Published on November 13th, 2015 | by Silvio Marcacci0
DC Project May Unlock PACE Funding For Affordable Housing Across US
November 13th, 2015 by Silvio Marcacci
Property-assessed clean energy (PACE) funding has typically been reserved for commercial buildings or well-off homeowners, but Washington D.C. may have just set a precedent for PACE to bring clean energy’s economic benefits to affordable housing across America.
Last week the District of Columbia’s Property Assessed Clean Energy (DC PACE) Program announced $700,000 in financing to add solar, highly efficient energy and water, and LED lighting to the Phyllis Wheatley YWCA housing complex as part of a $17 million dollar renovation.
While the project will reduce utility bills for the 100-year old community institution and ensure it remains affordable housing for at least 40 years, the larger meaning is much deeper. This investment is the first PACE financing approved by the U.S. Department of Housing and Urban Development (HUD) for a HUD-assisted public housing property, and could become “a model for the nation” to spread sustainability across America’s disadvantaged communities.
Clean Energy Investments Will Pay For Themselves
The Wheatley YWCA was constructed in 1920 to house migrant African-American women, and currently provides 84 affordable rental units and supportive services to low-income and vulnerable women across the D.C. metro region. Like most aging buildings, the complex was inefficient, and developers had worked for years to secure renovation funds.
Once PACE financing entered the picture, so too did the full potential of clean energy technologies. Wheatley YWCA will add new efficient HVAC equipment and controls, a heat recovery system, LED lighting, Energy Star appliances, and low-flow water fixtures, as well as a 32.7-kilowatt (kW) roof-mounted solar photovoltaic system.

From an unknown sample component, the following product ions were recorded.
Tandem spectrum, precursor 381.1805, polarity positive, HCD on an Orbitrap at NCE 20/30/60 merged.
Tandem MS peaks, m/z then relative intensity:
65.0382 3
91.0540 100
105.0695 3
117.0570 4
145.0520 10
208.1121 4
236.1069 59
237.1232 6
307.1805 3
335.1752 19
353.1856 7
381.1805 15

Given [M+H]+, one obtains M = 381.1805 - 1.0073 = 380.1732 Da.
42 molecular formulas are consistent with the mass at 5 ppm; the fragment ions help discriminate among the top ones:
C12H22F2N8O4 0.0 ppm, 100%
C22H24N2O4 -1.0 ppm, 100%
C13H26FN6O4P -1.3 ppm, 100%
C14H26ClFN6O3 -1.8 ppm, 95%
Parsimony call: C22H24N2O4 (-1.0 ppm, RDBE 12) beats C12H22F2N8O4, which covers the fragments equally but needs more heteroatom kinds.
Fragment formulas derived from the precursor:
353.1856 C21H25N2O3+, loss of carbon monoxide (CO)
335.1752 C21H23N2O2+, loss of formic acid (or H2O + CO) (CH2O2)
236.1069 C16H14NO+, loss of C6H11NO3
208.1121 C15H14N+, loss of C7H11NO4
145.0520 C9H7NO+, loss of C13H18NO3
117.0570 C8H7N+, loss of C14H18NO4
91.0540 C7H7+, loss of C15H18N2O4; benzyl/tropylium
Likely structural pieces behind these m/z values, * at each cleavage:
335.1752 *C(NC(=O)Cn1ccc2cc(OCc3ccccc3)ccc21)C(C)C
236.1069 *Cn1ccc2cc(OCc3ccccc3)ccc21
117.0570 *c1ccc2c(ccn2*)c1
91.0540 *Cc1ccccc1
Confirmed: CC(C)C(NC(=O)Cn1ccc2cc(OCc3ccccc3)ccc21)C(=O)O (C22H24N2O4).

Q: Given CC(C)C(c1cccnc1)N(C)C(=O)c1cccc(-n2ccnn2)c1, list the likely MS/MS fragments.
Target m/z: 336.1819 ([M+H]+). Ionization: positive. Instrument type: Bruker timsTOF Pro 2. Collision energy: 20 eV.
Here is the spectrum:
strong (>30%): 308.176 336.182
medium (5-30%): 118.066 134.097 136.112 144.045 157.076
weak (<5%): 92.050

All told, the renovations will reduce energy use across the complex 24% and lower water use 47% to create nearly $6,000 in reduced annual operating costs and a net $90,000 utility savings over the project lifetime – meaning savings from the PACE investment will help pay for the new equipment, generate net operating income, and lower rents for a majority of the residents.
Can PACE Funding Reach Affordable Housing?
The Wheatley YWCA project is a clean energy success story on its own, but a bit of national context is necessary to understand its larger impact. PACE legislation, which allows building owners to finance clean energy upgrades as a line item on property tax bills, is on the books in 29 states and D.C., but projects have been largely limited to California and with many have been on commercial properties.
The Wheatley YWCA project could now build upon those developments to help open up America’s affordable housing market to PACE financing. HUD’s approval sets a precedent for incorporating multiple creditors into an agreement between a PACE capital investor and local housing authority while ensuing the property remains affordable housing.
The project also demonstrates a PACE financing structure capable of conforming with the regulations and underwriting standards governing local public housing authority investments as well as their use of HUD funds. This structure may now be applied across all major local public housing authorities as well as the HUD Office of Public and Indian Housing.
“A Green Economy Is A Better Economy For People In Need”
Urban Ingenuity, the program administrator for DC PACE, is also working with The Solar Foundation through a funding award from the U.S. Department of Energy to extend PACE financing to low-income housing and civic institutions across America – so the model may move faster than expected.
“This project proves clean energy upgrades are good for the bottom line,” said Bracken Hendricks, DC PACE program administrator. “Whether that means freeing up dollars for vital human services or cutting expenses for business owners, a green economy is a better economy for people in need.”
Check out the video below for more information on how PACE financing works